To eat or not to eat…that is the question! The tricky thing about eating during pregnancy is that you're eating for two. What you eat affects not only you but your growing baby as well. Christmas is just around the corner. With all the merrymaking that occurs during this festivity, chances are there will be lots of temptations and cravings which can be unhealthy for a mom-to-be. So, enough of the mix-up about the food taboos. Here's what to eat and what not to during this festive season.
Seafood is not entirely off-limits for a pregnant woman. You need to eat seafood that is cooked. Some options are grilled fish, baked or smoked salmon, tuna steaks, grilled calamari (squid) or barbecued prawns. As a matter of fact, seafood is a great choice for the first course of a meal. Smoked salmon, for instance, is a popular Christmas lunch starter. So long as it's cold and fresh, it is perfectly safe to eat. Besides, it is a nutrient powerhouse; packed with protein and Omega-3 fatty acids, which are good for your baby's brain.
Seafood taboos are anything uncooked or raw. Shellfish like oysters, mussels, sashimi or prawns fall under this category. These can cause food poisoning unless eaten when served hot.
Raw eggs are taboo because of the high risk for salmonella, a bacterium. Salmonella causes salmonellosis, which is an infection that you can pass on to your baby. If your baby is born with this infection, he or she may have diarrhea and fever after birth. Or worse, he or she may develop meningitis. Additionally, it is best to avoid foods that contain eggs as an ingredient. These are mayonnaise, ice-cream, custard, meringue and mousse. Do also avoid eggnogs and hollandaise sauce. Trade these for other egg-free options like yogurt, sour cream, some homemade sorbet or homemade egg-free eggnogs.
You can eat hard cheese or pasteurized soft cheese. Do, however, eat these in moderation or mix them with some fresh fruits like grapes. Types of cheese you should be cautious of are soft mould-ripened or blue cheese. These must be thoroughly cooked and eaten hot since they can contain listeria. Listeria can cause premature birth.
Nuts get a pass as far as pregnancy food taboos are concerned. The best choices are dried apricots and walnuts. Dried apricots are very rich in iron, which builds a healthy brain and also helps to carry oxygen to you and your baby. The fibre in them also aids digestion. Walnuts are also rich in fatty acids (good for your baby's brain and eyes), vitamins and phenols (good for the heart). They are also known to prevent blood sugar dips that cause low energy and sudden sugar cravings.
You'll be happy to know that it's a green light for chocolate. Wouldn't it have been such a shame not to have a bite this Christmas? However, you cannot relish your chocolate since some may contain caffeine, which is somewhat a food taboo for pregnancy. The golden rule is to eat no more than two bars of chocolate per day. And your best options should be milk or dark chocolate, though dark chocolates have lesser caffeine than milk chocolates.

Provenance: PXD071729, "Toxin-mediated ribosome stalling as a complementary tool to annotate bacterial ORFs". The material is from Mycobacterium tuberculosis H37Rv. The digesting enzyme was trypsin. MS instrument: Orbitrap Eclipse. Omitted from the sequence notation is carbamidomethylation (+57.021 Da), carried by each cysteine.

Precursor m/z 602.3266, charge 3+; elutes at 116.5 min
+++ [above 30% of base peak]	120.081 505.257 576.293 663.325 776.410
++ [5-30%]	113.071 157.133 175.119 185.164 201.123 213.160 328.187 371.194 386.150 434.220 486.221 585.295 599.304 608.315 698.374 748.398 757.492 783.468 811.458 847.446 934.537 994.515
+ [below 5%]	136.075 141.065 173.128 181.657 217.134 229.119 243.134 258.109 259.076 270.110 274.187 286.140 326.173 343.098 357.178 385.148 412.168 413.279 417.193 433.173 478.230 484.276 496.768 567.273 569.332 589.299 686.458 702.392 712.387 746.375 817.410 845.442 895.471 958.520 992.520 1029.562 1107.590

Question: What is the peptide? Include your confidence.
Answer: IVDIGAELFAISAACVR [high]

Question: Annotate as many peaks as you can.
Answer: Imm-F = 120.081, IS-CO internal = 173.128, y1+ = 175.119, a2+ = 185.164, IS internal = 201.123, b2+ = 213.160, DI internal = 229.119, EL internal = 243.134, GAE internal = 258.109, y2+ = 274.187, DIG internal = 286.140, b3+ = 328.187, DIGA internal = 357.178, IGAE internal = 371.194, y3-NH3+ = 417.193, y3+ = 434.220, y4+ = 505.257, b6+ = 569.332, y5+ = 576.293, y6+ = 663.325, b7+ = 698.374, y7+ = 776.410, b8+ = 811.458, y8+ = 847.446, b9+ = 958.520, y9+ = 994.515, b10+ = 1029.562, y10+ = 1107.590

Eat your meats (cold or hot) with gusto so long as they have been thoroughly cooked. So, this Christmas, you can pile your plate high with some turkey, chicken, beef or lamb. These are indeed good sources of protein.
What you should avoid is cured meat like parma ham or salami. These can cause a disease called toxoplasmosis, which can harm your baby.
Make sure that cold meats are well refrigerated before you use them to make meals.
Trash leftover meat that has sat for long on the dinner table as these can be sources of bacteria.
You can tuck into your salads made from leafy green veggies as they are on the list of pregnancy-safe foods. These contain minerals and vitamins, which are good for your baby.
What you should avoid is coleslaw since it can contain listeria. Salads made from mayonnaise are also off-limits for obvious reasons.
Make sure veggies are thoroughly washed with some saltwater or vinegar.
Say goodbye to cocktail and hello to mocktail. Sorry to disappoint you, but no bubbles for you this Christmas - try next year after your baby is born. Alcohol is a definite no-no for pregnant women. We don't need to give you a lecture on the effects of alcohol on your baby – you should know this by now from your antenatal classes.
VEGGIES AND FRUITS
Go ahead and raid a bowl of sprouts or cranberries this Christmas. It’s an absolute yes, for veggies and fruits. These are good sources of vitamins and minerals that boost your immunity and your baby's, and also aid circulation.
Sprouts are very nutritious. They contain folate, magnesium, Vitamins C and K and also fibre. Cranberry is also a powerhouse for Vitamin C.
You can enjoy your homemade Christmas cake so long as you don't use any eggs to make it or the icing. You can also do some trifle and mince pie. For puddings, just be on the lookout for any sign of eggs. Bolt, if there are any!
Disclaimer: The information shared by this post is for informational purposes only. It is not meant to be professional advice nor a substitute for professional advice. Do a thorough check on your own concerning anything you have read here, when in doubt.
By Nana Ama Afoa Osae I Writer I GreatWonderful Team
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